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Article Details

Published Date: 25-01-2011
Author: Executive Compass
Category: Tender Writing & Bid Management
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Tender writing is not easy. No matter how you approach it, there is no escaping the fact that the tender writing process takes time and application, and can use up an awful lot of resource.

It requires you to know what you are doing, and to have a writer that can present all the details of your company and your proposal to win the contract.

This is not a job that anybody can do and many businesses hire tender writers to write proposals for them. If you want to win contracts, you have to make sure that you have the skills of an experienced tender writer so that the proposal is written correctly and is presented professionally. An experienced writer will also know what information to include in the proposal.

If your tender writing is going to be undertaken in house there are a number of strategies that can help.
The most important are also the most obvious. Leaving yourself plenty of time to write the tender is obviously important, but so is preparing well in advance.


There are a good many things that you can do in advance of the tender writing. The stage between PQQ and ITT is often wasted by companies.
You can begin to collect all of your supporting evidence.Ok, so you will perhaps not know exactly what is required, but you can have an educated guess and save yourself a lot of time later.

Common things that are included in a tender and which can be gathered beforehand include;

• Organisational chart-Make sure it is up to date for your tender submission
• CV’s- Again, make sure they are up to date and relevant.
• Images- Is your library stock of images up to date and relevant to the tender submission?
• Format- Have you agreed the little things that can make a big difference. Font, font size, colours, headings?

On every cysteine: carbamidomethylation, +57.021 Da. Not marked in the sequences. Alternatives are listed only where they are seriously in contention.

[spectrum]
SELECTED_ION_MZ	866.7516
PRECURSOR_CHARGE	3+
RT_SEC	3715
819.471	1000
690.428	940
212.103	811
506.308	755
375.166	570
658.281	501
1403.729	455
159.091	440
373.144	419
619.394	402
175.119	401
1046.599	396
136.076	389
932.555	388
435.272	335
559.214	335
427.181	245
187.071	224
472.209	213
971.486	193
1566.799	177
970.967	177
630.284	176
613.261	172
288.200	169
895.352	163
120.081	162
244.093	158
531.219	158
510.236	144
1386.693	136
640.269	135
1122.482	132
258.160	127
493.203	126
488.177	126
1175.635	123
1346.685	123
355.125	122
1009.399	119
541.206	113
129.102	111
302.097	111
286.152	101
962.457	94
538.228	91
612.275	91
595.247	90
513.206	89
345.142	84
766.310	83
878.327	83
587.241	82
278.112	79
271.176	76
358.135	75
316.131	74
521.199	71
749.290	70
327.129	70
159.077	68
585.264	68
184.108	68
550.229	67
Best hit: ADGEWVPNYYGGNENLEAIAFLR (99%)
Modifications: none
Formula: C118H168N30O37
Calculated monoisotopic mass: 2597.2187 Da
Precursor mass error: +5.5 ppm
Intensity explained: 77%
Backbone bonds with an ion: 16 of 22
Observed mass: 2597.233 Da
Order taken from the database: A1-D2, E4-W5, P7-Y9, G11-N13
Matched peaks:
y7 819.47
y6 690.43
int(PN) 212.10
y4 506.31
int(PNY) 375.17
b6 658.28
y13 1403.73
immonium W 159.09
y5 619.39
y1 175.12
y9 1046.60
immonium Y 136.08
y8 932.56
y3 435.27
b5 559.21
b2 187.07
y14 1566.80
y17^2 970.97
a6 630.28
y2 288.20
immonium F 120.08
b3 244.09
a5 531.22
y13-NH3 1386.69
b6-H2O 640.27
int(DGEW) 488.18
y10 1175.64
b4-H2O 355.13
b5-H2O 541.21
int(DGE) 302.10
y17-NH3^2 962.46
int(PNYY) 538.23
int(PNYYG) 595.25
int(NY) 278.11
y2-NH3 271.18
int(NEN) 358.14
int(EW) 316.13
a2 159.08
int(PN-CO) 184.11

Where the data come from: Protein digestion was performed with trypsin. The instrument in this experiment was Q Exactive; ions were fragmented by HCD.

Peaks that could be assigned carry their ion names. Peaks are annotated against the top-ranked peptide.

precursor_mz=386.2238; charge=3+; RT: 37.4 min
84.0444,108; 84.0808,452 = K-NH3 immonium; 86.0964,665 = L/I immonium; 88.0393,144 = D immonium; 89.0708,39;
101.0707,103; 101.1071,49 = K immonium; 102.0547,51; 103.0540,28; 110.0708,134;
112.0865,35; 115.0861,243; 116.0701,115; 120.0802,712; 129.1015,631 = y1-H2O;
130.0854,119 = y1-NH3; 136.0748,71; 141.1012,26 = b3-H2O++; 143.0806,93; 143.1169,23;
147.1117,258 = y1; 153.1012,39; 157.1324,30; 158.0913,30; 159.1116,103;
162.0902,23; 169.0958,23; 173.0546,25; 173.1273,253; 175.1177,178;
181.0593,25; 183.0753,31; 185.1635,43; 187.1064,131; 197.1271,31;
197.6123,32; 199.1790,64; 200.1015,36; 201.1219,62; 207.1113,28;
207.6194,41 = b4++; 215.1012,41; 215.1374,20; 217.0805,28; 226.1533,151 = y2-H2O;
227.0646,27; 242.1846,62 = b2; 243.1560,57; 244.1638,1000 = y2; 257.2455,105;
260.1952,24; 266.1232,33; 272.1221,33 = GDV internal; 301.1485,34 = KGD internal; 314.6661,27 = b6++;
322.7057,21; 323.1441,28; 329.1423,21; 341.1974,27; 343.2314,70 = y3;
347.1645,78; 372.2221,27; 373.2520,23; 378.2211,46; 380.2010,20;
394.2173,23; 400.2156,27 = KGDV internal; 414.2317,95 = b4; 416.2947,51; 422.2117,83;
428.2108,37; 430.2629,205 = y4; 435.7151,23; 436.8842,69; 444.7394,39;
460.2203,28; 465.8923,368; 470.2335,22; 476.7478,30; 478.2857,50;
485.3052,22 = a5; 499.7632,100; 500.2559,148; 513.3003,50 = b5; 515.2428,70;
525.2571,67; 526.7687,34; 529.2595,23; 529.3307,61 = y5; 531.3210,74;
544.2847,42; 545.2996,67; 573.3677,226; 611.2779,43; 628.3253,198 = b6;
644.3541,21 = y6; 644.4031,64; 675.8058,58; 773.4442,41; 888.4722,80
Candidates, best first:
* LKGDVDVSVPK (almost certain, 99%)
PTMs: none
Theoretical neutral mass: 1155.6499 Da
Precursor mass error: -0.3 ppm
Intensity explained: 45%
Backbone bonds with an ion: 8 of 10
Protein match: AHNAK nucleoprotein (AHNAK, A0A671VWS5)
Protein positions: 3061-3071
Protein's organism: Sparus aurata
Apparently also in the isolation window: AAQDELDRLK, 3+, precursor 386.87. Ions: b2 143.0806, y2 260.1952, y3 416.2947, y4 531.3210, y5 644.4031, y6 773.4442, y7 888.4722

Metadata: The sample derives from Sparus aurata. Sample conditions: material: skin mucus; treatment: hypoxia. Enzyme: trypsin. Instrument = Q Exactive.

• Have you thought about printing and binding?

There are lots of other things you can do to make sure that you are prepared for when the tender arrives. This will save you lots of time and allow you to concentrate on tender writing when the time comes.

Leaving yourself plenty of time

This may seem obvious, but it is the most common reason why sub-standard tenders are submitted. Everyone always underestimates how long it will take to write a tender.
The date of tender publication will/should be known in advance. Use this to your advantage. Place the date in your diary and put time aside. Make sure staff annual leave is planned around the expected tender deadlines, and have everyone involved in the process read the ITT as soon as you receive it.

• Create the team early
• Make a project plan
• Set deadlines and stick to them
The length of time it takes to write a tender will vary enormously. However, one thing is for certain; to create original and compelling narrative when tender writing, takes time. Do not underestimate it.
For information on bid management
For information on last minute tender writing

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